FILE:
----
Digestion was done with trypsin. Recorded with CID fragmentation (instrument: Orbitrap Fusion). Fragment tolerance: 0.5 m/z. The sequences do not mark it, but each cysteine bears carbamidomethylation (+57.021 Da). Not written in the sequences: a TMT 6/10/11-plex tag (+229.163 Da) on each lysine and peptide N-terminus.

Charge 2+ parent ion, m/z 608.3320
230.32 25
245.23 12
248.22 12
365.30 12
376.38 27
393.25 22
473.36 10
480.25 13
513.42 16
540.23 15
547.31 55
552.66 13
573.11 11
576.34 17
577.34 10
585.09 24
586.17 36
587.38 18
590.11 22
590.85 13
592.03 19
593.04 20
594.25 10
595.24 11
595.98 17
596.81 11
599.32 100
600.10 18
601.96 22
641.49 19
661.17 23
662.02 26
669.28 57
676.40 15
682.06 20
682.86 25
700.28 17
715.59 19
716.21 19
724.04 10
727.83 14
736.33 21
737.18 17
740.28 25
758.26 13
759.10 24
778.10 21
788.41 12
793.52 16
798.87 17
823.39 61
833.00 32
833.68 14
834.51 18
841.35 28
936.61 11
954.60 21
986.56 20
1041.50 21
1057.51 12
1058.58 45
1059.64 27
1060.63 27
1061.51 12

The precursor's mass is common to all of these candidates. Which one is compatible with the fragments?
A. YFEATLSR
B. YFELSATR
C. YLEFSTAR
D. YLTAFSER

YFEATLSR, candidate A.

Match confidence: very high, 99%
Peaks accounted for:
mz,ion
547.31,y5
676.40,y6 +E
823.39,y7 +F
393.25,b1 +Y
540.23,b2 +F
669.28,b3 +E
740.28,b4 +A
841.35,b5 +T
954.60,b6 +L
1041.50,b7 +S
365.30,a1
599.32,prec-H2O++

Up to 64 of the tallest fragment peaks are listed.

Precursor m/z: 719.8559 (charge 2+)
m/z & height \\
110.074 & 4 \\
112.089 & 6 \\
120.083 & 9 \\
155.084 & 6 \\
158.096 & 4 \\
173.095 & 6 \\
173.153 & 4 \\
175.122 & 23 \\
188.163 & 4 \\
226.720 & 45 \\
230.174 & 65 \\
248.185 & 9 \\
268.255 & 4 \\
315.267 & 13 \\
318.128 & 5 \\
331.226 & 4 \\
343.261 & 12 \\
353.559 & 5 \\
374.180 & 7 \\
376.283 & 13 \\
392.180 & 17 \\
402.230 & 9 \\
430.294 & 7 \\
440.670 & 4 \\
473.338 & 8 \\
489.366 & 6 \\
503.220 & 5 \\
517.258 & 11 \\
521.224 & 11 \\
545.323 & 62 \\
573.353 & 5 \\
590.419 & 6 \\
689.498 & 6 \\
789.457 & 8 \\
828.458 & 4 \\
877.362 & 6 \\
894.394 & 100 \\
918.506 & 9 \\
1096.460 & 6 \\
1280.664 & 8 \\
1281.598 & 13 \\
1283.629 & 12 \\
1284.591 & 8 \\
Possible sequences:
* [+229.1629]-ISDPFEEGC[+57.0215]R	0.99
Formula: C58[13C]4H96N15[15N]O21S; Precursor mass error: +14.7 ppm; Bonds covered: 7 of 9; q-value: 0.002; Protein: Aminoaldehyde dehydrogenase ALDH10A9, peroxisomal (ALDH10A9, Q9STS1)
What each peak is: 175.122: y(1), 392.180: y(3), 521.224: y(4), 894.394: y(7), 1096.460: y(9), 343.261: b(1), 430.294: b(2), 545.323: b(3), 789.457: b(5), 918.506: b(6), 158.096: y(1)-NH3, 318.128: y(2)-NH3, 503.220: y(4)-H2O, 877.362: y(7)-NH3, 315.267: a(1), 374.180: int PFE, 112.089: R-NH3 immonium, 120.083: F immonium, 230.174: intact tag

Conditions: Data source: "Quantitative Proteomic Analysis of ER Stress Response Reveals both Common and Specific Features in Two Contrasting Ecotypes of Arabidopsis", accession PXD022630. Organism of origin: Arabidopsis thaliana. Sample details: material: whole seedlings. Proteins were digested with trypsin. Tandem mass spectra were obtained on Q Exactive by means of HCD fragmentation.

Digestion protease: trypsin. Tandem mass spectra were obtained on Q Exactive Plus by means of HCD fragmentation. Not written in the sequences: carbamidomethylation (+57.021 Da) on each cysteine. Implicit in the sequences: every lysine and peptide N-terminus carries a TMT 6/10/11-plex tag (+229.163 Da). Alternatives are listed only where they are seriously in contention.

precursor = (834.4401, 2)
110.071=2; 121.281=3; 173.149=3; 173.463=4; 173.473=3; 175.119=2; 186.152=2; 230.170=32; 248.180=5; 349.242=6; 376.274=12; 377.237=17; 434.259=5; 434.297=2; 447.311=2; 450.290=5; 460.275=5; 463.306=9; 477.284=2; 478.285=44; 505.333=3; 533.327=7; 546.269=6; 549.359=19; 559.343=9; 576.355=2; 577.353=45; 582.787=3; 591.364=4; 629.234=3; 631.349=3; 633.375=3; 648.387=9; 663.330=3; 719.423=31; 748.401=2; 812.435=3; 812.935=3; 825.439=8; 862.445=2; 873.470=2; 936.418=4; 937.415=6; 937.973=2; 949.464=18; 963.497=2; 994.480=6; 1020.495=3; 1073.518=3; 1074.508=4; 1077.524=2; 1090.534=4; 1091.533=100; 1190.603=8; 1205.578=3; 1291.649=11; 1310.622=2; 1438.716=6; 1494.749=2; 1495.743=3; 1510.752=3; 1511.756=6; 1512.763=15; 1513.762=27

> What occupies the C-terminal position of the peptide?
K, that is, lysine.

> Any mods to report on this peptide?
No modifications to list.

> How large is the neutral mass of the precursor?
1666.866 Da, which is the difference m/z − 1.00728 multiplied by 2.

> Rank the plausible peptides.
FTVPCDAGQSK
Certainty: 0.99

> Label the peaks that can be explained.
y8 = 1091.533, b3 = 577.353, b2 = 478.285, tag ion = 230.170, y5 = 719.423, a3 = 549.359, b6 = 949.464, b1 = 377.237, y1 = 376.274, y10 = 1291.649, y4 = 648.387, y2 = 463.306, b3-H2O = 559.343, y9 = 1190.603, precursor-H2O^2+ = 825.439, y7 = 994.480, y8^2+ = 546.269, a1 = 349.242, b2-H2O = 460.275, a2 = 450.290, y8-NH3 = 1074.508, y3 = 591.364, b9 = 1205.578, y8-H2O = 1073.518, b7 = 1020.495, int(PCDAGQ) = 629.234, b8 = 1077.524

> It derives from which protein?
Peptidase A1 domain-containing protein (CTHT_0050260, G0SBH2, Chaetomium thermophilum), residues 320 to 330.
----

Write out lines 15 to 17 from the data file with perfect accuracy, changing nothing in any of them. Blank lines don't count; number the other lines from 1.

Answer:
573.11 11
576.34 17
577.34 10